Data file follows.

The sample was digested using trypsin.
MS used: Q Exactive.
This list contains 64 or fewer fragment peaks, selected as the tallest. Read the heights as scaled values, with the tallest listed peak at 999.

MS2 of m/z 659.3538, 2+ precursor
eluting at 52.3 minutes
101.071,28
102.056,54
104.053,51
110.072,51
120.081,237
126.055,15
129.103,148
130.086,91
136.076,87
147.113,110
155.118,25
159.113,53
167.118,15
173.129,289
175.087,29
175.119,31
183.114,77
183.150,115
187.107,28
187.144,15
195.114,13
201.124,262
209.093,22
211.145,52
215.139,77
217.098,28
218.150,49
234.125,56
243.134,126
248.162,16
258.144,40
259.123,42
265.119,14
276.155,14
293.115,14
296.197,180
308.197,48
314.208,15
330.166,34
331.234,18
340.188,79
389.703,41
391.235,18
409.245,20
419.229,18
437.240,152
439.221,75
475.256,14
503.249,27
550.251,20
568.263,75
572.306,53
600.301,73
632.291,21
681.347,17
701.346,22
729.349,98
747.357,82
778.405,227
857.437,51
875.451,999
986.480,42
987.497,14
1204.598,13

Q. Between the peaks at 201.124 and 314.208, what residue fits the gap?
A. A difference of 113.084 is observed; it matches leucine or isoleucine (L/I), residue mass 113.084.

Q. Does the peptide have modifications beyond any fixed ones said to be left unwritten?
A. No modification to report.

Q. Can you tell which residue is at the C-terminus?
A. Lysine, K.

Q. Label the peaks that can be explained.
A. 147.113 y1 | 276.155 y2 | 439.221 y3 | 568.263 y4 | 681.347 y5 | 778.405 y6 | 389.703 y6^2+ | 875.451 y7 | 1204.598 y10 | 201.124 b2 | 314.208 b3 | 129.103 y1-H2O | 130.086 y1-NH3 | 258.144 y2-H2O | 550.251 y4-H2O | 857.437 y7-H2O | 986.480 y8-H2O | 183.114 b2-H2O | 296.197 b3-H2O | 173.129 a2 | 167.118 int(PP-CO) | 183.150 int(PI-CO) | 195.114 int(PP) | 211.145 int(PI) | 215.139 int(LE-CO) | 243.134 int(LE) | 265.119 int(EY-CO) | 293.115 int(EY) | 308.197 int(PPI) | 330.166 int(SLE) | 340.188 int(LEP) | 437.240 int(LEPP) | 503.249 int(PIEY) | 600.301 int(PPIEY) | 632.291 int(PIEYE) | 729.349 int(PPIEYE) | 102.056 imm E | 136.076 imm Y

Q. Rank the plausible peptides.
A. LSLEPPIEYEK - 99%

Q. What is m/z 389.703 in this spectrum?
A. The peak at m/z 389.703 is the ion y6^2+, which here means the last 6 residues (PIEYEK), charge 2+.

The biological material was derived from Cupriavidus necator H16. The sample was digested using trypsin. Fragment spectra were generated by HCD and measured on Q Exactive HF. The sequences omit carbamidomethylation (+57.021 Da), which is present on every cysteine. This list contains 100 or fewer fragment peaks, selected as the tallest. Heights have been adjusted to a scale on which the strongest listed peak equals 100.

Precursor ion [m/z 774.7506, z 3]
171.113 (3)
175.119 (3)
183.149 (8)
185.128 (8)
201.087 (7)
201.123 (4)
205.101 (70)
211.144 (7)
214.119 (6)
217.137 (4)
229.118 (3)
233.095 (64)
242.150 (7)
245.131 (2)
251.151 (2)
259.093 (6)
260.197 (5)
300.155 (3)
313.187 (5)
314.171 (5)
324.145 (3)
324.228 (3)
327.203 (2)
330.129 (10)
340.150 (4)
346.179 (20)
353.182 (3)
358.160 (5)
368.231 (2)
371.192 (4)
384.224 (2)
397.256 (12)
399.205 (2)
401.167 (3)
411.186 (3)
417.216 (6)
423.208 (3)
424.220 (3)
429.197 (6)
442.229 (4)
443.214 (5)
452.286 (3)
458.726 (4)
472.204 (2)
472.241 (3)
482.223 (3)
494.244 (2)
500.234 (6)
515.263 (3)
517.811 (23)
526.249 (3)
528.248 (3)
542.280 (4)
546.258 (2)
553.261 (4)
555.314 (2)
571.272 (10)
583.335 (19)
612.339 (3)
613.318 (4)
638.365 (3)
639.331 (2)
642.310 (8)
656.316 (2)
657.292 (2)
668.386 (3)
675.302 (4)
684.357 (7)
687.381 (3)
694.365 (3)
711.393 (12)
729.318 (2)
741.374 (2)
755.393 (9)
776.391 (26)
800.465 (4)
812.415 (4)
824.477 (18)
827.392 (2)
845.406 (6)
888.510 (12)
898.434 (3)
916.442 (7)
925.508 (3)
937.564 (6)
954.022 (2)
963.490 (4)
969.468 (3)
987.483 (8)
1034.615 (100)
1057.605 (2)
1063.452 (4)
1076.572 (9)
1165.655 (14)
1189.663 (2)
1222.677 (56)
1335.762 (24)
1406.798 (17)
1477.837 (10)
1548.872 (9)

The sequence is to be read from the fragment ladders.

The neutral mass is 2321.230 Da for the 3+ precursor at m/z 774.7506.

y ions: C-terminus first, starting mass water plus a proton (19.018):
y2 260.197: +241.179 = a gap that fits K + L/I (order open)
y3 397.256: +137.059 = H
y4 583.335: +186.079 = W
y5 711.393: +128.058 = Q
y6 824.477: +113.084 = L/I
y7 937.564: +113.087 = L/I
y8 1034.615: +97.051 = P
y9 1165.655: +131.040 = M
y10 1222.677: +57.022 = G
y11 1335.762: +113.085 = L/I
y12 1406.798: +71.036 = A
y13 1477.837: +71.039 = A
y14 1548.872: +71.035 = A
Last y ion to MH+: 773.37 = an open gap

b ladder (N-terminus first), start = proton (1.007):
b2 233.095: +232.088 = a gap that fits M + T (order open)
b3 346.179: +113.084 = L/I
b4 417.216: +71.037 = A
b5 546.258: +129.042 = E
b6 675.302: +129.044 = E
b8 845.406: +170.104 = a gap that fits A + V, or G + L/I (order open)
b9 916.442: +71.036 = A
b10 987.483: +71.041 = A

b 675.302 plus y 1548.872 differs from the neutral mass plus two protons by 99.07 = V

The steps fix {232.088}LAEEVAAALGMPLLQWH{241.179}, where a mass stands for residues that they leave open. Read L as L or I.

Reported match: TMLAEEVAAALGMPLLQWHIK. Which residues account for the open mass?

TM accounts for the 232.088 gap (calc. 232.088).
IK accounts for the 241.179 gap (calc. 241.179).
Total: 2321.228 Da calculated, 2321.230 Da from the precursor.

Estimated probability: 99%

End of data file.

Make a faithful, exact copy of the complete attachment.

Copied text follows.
The sample was digested using trypsin.
MS used: Q Exactive.
This list contains 64 or fewer fragment peaks, selected as the tallest. Read the heights as scaled values, with the tallest listed peak at 999.

MS2 of m/z 659.3538, 2+ precursor
eluting at 52.3 minutes
101.071,28
102.056,54
104.053,51
110.072,51
120.081,237
126.055,15
129.103,148
130.086,91
136.076,87
147.113,110
155.118,25
159.113,53
167.118,15
173.129,289
175.087,29
175.119,31
183.114,77
183.150,115
187.107,28
187.144,15
195.114,13
201.124,262
209.093,22
211.145,52
215.139,77
217.098,28
218.150,49
234.125,56
243.134,126
248.162,16
258.144,40
259.123,42
265.119,14
276.155,14
293.115,14
296.197,180
308.197,48
314.208,15
330.166,34
331.234,18
340.188,79
389.703,41
391.235,18
409.245,20
419.229,18
437.240,152
439.221,75
475.256,14
503.249,27
550.251,20
568.263,75
572.306,53
600.301,73
632.291,21
681.347,17
701.346,22
729.349,98
747.357,82
778.405,227
857.437,51
875.451,999
986.480,42
987.497,14
1204.598,13

Q. Between the peaks at 201.124 and 314.208, what residue fits the gap?
A. A difference of 113.084 is observed; it matches leucine or isoleucine (L/I), residue mass 113.084.

Q. Does the peptide have modifications beyond any fixed ones said to be left unwritten?
A. No modification to report.

Q. Can you tell which residue is at the C-terminus?
A. Lysine, K.

Q. Label the peaks that can be explained.
A. 147.113 y1 | 276.155 y2 | 439.221 y3 | 568.263 y4 | 681.347 y5 | 778.405 y6 | 389.703 y6^2+ | 875.451 y7 | 1204.598 y10 | 201.124 b2 | 314.208 b3 | 129.103 y1-H2O | 130.086 y1-NH3 | 258.144 y2-H2O | 550.251 y4-H2O | 857.437 y7-H2O | 986.480 y8-H2O | 183.114 b2-H2O | 296.197 b3-H2O | 173.129 a2 | 167.118 int(PP-CO) | 183.150 int(PI-CO) | 195.114 int(PP) | 211.145 int(PI) | 215.139 int(LE-CO) | 243.134 int(LE) | 265.119 int(EY-CO) | 293.115 int(EY) | 308.197 int(PPI) | 330.166 int(SLE) | 340.188 int(LEP) | 437.240 int(LEPP) | 503.249 int(PIEY) | 600.301 int(PPIEY) | 632.291 int(PIEYE) | 729.349 int(PPIEYE) | 102.056 imm E | 136.076 imm Y

Q. Rank the plausible peptides.
A. LSLEPPIEYEK - 99%

Q. What is m/z 389.703 in this spectrum?
A. The peak at m/z 389.703 is the ion y6^2+, which here means the last 6 residues (PIEYEK), charge 2+.

The biological material was derived from Cupriavidus necator H16. The sample was digested using trypsin. Fragment spectra were generated by HCD and measured on Q Exactive HF. The sequences omit carbamidomethylation (+57.021 Da), which is present on every cysteine. This list contains 100 or fewer fragment peaks, selected as the tallest. Heights have been adjusted to a scale on which the strongest listed peak equals 100.

Precursor ion [m/z 774.7506, z 3]
171.113 (3)
175.119 (3)
183.149 (8)
185.128 (8)
201.087 (7)
201.123 (4)
205.101 (70)
211.144 (7)
214.119 (6)
217.137 (4)
229.118 (3)
233.095 (64)
242.150 (7)
245.131 (2)
251.151 (2)
259.093 (6)
260.197 (5)
300.155 (3)
313.187 (5)
314.171 (5)
324.145 (3)
324.228 (3)
327.203 (2)
330.129 (10)
340.150 (4)
346.179 (20)
353.182 (3)
358.160 (5)
368.231 (2)
371.192 (4)
384.224 (2)
397.256 (12)
399.205 (2)
401.167 (3)
411.186 (3)
417.216 (6)
423.208 (3)
424.220 (3)
429.197 (6)
442.229 (4)
443.214 (5)
452.286 (3)
458.726 (4)
472.204 (2)
472.241 (3)
482.223 (3)
494.244 (2)
500.234 (6)
515.263 (3)
517.811 (23)
526.249 (3)
528.248 (3)
542.280 (4)
546.258 (2)
553.261 (4)
555.314 (2)
571.272 (10)
583.335 (19)
612.339 (3)
613.318 (4)
638.365 (3)
639.331 (2)
642.310 (8)
656.316 (2)
657.292 (2)
668.386 (3)
675.302 (4)
684.357 (7)
687.381 (3)
694.365 (3)
711.393 (12)
729.318 (2)
741.374 (2)
755.393 (9)
776.391 (26)
800.465 (4)
812.415 (4)
824.477 (18)
827.392 (2)
845.406 (6)
888.510 (12)
898.434 (3)
916.442 (7)
925.508 (3)
937.564 (6)
954.022 (2)
963.490 (4)
969.468 (3)
987.483 (8)
1034.615 (100)
1057.605 (2)
1063.452 (4)
1076.572 (9)
1165.655 (14)
1189.663 (2)
1222.677 (56)
1335.762 (24)
1406.798 (17)
1477.837 (10)
1548.872 (9)

The sequence is to be read from the fragment ladders.

The neutral mass is 2321.230 Da for the 3+ precursor at m/z 774.7506.

y ions: C-terminus first, starting mass water plus a proton (19.018):
y2 260.197: +241.179 = a gap that fits K + L/I (order open)
y3 397.256: +137.059 = H
y4 583.335: +186.079 = W
y5 711.393: +128.058 = Q
y6 824.477: +113.084 = L/I
y7 937.564: +113.087 = L/I
y8 1034.615: +97.051 = P
y9 1165.655: +131.040 = M
y10 1222.677: +57.022 = G
y11 1335.762: +113.085 = L/I
y12 1406.798: +71.036 = A
y13 1477.837: +71.039 = A
y14 1548.872: +71.035 = A
Last y ion to MH+: 773.37 = an open gap

b ladder (N-terminus first), start = proton (1.007):
b2 233.095: +232.088 = a gap that fits M + T (order open)
b3 346.179: +113.084 = L/I
b4 417.216: +71.037 = A
b5 546.258: +129.042 = E
b6 675.302: +129.044 = E
b8 845.406: +170.104 = a gap that fits A + V, or G + L/I (order open)
b9 916.442: +71.036 = A
b10 987.483: +71.041 = A

b 675.302 plus y 1548.872 differs from the neutral mass plus two protons by 99.07 = V

The steps fix {232.088}LAEEVAAALGMPLLQWH{241.179}, where a mass stands for residues that they leave open. Read L as L or I.

Reported match: TMLAEEVAAALGMPLLQWHIK. Which residues account for the open mass?

TM accounts for the 232.088 gap (calc. 232.088).
IK accounts for the 241.179 gap (calc. 241.179).
Total: 2321.228 Da calculated, 2321.230 Da from the precursor.

Estimated probability: 99%